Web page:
Dr. John Henrik Clarke
Dr. John Henrik Clarke • our beloved Principal Advisor – transitioned to the ancestors on July 16, 1998. A professor in the Department of Black and Puerto Rican Studies at Hunter College in New York City, he retired from Hunter in 1984, after 20 years of service, but continued to teach as an adjunct professor until 1987.
Born on January 1, 1915, in Union Springs, Alabama, Dr. Clarke, who never received a college degree, became the founding president of the African Heritage Studies Association, an organization of world renowned scholars whose aim is to rescue
and reconstruct the documentation of African history and culture. For over a half a century, Dr. Clarke dedicated himself to the interpretation and academic preservation of the historical and cultural legacy of African people.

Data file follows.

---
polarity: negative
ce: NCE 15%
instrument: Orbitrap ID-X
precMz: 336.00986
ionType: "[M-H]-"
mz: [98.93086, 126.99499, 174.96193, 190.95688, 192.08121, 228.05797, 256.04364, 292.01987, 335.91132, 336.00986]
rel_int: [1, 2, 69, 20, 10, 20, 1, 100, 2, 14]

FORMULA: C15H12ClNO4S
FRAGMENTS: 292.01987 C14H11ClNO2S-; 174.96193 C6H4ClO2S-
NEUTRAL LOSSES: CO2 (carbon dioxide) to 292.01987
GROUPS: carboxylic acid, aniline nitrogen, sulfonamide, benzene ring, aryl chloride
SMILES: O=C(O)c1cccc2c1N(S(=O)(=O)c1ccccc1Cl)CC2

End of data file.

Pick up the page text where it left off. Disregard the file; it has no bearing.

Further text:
A prolific writer, he was the author and editor of more than 20 books and wrote over 50 articles. Even though he had been legally blind since the mid-80’s, Dr. Clarke wrote and read daily with the aid of a computerized reading machine which was purchased by a number of friends, colleagues and former students. After acquiring the reading machine in 1990, Dr. Clarke completed seven books. His more recent publications were New Dimensions of African History, African People in World History, and Malcolm X: The Man & His Times. His most ambitious work was Africa at the Crossroads: Notes for an African World Revolution, a collection of political essays and commentary.
Dr. Clarke described himself “first and foremost” as a Nationalist and a Pan-Africanist. In the final words which he wrote before transitioning to the ancestors, Dr. Clarke declared:“my feet have felt the sands of many nations, I have drunk the water of many springs. I am old, older than the pyramids, I am older than the race that oppresses me. I will live on … I will out-live oppression. I will out-live oppressors.” “DETERMINATION”